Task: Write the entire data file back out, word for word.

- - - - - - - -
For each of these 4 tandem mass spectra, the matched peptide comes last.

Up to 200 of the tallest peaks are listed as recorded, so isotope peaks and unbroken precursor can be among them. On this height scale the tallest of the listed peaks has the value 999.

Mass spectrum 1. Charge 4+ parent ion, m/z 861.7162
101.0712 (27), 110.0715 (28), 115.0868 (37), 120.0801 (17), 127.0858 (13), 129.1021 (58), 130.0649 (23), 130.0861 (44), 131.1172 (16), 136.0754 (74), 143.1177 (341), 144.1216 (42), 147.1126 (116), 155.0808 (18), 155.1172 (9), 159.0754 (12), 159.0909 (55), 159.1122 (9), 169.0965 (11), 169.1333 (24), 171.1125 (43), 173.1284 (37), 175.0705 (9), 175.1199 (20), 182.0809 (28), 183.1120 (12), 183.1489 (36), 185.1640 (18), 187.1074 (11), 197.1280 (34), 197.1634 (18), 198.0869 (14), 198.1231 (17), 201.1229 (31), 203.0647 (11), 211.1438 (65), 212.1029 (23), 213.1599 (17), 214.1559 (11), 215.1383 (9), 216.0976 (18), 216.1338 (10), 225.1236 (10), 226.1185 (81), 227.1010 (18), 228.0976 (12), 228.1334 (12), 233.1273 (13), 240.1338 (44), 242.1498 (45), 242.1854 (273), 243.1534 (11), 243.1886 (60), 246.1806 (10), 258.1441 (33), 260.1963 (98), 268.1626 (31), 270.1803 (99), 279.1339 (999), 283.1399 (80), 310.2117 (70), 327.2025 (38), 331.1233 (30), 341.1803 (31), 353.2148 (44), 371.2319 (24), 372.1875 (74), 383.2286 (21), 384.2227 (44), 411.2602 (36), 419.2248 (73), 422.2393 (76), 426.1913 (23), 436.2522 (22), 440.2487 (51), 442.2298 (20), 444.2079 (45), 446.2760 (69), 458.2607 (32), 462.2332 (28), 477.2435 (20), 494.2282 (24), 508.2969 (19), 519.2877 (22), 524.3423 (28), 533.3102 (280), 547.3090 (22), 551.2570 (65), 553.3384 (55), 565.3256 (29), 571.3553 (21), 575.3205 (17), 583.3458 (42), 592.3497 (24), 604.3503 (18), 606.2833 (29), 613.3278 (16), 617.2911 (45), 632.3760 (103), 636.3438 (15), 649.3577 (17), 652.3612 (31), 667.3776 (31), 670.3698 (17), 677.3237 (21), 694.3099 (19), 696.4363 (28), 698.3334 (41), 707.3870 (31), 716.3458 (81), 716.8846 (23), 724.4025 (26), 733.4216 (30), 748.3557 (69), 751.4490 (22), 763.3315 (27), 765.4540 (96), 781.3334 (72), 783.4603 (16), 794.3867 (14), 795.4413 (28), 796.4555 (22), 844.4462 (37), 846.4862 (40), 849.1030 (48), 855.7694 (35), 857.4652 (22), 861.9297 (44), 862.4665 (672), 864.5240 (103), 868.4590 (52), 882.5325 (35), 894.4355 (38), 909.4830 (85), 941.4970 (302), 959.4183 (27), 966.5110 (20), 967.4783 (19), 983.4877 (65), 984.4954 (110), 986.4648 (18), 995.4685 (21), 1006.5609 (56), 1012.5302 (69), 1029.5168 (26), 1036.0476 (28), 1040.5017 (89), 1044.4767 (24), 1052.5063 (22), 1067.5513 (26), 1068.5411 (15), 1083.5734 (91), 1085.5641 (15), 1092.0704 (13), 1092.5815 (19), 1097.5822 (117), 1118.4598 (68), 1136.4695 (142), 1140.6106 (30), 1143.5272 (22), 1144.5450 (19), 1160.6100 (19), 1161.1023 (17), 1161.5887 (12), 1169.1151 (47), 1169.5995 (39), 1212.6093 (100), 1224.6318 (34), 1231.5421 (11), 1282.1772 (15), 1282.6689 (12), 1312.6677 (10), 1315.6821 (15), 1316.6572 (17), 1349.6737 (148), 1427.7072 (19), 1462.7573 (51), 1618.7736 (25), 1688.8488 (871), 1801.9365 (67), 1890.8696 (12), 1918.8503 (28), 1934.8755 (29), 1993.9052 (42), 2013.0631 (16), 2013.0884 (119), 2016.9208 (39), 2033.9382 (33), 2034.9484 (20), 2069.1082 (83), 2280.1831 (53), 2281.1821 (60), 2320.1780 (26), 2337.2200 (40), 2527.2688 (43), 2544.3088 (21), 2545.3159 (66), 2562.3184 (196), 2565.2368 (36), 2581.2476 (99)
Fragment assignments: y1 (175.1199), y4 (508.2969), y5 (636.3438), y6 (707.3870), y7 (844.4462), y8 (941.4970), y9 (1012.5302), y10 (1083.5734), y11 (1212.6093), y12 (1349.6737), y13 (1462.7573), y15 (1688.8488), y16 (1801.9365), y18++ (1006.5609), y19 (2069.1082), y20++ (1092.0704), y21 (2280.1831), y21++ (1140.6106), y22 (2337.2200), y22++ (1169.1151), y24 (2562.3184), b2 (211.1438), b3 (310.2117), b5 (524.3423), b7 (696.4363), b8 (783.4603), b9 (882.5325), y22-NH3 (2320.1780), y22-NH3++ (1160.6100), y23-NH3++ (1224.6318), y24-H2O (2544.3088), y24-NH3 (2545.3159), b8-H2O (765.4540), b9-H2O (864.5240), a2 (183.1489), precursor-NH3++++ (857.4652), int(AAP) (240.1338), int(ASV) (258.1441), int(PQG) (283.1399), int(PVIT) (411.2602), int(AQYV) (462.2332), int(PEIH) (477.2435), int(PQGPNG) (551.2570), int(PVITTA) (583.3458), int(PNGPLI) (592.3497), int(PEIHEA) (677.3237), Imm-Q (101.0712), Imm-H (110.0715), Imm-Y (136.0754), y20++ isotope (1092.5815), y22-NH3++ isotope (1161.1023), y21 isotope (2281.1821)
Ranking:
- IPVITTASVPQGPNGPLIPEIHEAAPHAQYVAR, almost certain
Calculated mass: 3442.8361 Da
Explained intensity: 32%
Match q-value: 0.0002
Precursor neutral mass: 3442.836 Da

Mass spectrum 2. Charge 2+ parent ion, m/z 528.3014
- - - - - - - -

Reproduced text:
For each of these 4 tandem mass spectra, the matched peptide comes last.

Up to 200 of the tallest peaks are listed as recorded, so isotope peaks and unbroken precursor can be among them. On this height scale the tallest of the listed peaks has the value 999.

Mass spectrum 1. Charge 4+ parent ion, m/z 861.7162
101.0712 (27), 110.0715 (28), 115.0868 (37), 120.0801 (17), 127.0858 (13), 129.1021 (58), 130.0649 (23), 130.0861 (44), 131.1172 (16), 136.0754 (74), 143.1177 (341), 144.1216 (42), 147.1126 (116), 155.0808 (18), 155.1172 (9), 159.0754 (12), 159.0909 (55), 159.1122 (9), 169.0965 (11), 169.1333 (24), 171.1125 (43), 173.1284 (37), 175.0705 (9), 175.1199 (20), 182.0809 (28), 183.1120 (12), 183.1489 (36), 185.1640 (18), 187.1074 (11), 197.1280 (34), 197.1634 (18), 198.0869 (14), 198.1231 (17), 201.1229 (31), 203.0647 (11), 211.1438 (65), 212.1029 (23), 213.1599 (17), 214.1559 (11), 215.1383 (9), 216.0976 (18), 216.1338 (10), 225.1236 (10), 226.1185 (81), 227.1010 (18), 228.0976 (12), 228.1334 (12), 233.1273 (13), 240.1338 (44), 242.1498 (45), 242.1854 (273), 243.1534 (11), 243.1886 (60), 246.1806 (10), 258.1441 (33), 260.1963 (98), 268.1626 (31), 270.1803 (99), 279.1339 (999), 283.1399 (80), 310.2117 (70), 327.2025 (38), 331.1233 (30), 341.1803 (31), 353.2148 (44), 371.2319 (24), 372.1875 (74), 383.2286 (21), 384.2227 (44), 411.2602 (36), 419.2248 (73), 422.2393 (76), 426.1913 (23), 436.2522 (22), 440.2487 (51), 442.2298 (20), 444.2079 (45), 446.2760 (69), 458.2607 (32), 462.2332 (28), 477.2435 (20), 494.2282 (24), 508.2969 (19), 519.2877 (22), 524.3423 (28), 533.3102 (280), 547.3090 (22), 551.2570 (65), 553.3384 (55), 565.3256 (29), 571.3553 (21), 575.3205 (17), 583.3458 (42), 592.3497 (24), 604.3503 (18), 606.2833 (29), 613.3278 (16), 617.2911 (45), 632.3760 (103), 636.3438 (15), 649.3577 (17), 652.3612 (31), 667.3776 (31), 670.3698 (17), 677.3237 (21), 694.3099 (19), 696.4363 (28), 698.3334 (41), 707.3870 (31), 716.3458 (81), 716.8846 (23), 724.4025 (26), 733.4216 (30), 748.3557 (69), 751.4490 (22), 763.3315 (27), 765.4540 (96), 781.3334 (72), 783.4603 (16), 794.3867 (14), 795.4413 (28), 796.4555 (22), 844.4462 (37), 846.4862 (40), 849.1030 (48), 855.7694 (35), 857.4652 (22), 861.9297 (44), 862.4665 (672), 864.5240 (103), 868.4590 (52), 882.5325 (35), 894.4355 (38), 909.4830 (85), 941.4970 (302), 959.4183 (27), 966.5110 (20), 967.4783 (19), 983.4877 (65), 984.4954 (110), 986.4648 (18), 995.4685 (21), 1006.5609 (56), 1012.5302 (69), 1029.5168 (26), 1036.0476 (28), 1040.5017 (89), 1044.4767 (24), 1052.5063 (22), 1067.5513 (26), 1068.5411 (15), 1083.5734 (91), 1085.5641 (15), 1092.0704 (13), 1092.5815 (19), 1097.5822 (117), 1118.4598 (68), 1136.4695 (142), 1140.6106 (30), 1143.5272 (22), 1144.5450 (19), 1160.6100 (19), 1161.1023 (17), 1161.5887 (12), 1169.1151 (47), 1169.5995 (39), 1212.6093 (100), 1224.6318 (34), 1231.5421 (11), 1282.1772 (15), 1282.6689 (12), 1312.6677 (10), 1315.6821 (15), 1316.6572 (17), 1349.6737 (148), 1427.7072 (19), 1462.7573 (51), 1618.7736 (25), 1688.8488 (871), 1801.9365 (67), 1890.8696 (12), 1918.8503 (28), 1934.8755 (29), 1993.9052 (42), 2013.0631 (16), 2013.0884 (119), 2016.9208 (39), 2033.9382 (33), 2034.9484 (20), 2069.1082 (83), 2280.1831 (53), 2281.1821 (60), 2320.1780 (26), 2337.2200 (40), 2527.2688 (43), 2544.3088 (21), 2545.3159 (66), 2562.3184 (196), 2565.2368 (36), 2581.2476 (99)
Fragment assignments: y1 (175.1199), y4 (508.2969), y5 (636.3438), y6 (707.3870), y7 (844.4462), y8 (941.4970), y9 (1012.5302), y10 (1083.5734), y11 (1212.6093), y12 (1349.6737), y13 (1462.7573), y15 (1688.8488), y16 (1801.9365), y18++ (1006.5609), y19 (2069.1082), y20++ (1092.0704), y21 (2280.1831), y21++ (1140.6106), y22 (2337.2200), y22++ (1169.1151), y24 (2562.3184), b2 (211.1438), b3 (310.2117), b5 (524.3423), b7 (696.4363), b8 (783.4603), b9 (882.5325), y22-NH3 (2320.1780), y22-NH3++ (1160.6100), y23-NH3++ (1224.6318), y24-H2O (2544.3088), y24-NH3 (2545.3159), b8-H2O (765.4540), b9-H2O (864.5240), a2 (183.1489), precursor-NH3++++ (857.4652), int(AAP) (240.1338), int(ASV) (258.1441), int(PQG) (283.1399), int(PVIT) (411.2602), int(AQYV) (462.2332), int(PEIH) (477.2435), int(PQGPNG) (551.2570), int(PVITTA) (583.3458), int(PNGPLI) (592.3497), int(PEIHEA) (677.3237), Imm-Q (101.0712), Imm-H (110.0715), Imm-Y (136.0754), y20++ isotope (1092.5815), y22-NH3++ isotope (1161.1023), y21 isotope (2281.1821)
Ranking:
- IPVITTASVPQGPNGPLIPEIHEAAPHAQYVAR, almost certain
Calculated mass: 3442.8361 Da
Explained intensity: 32%
Match q-value: 0.0002
Precursor neutral mass: 3442.836 Da

Mass spectrum 2. Charge 2+ parent ion, m/z 528.3014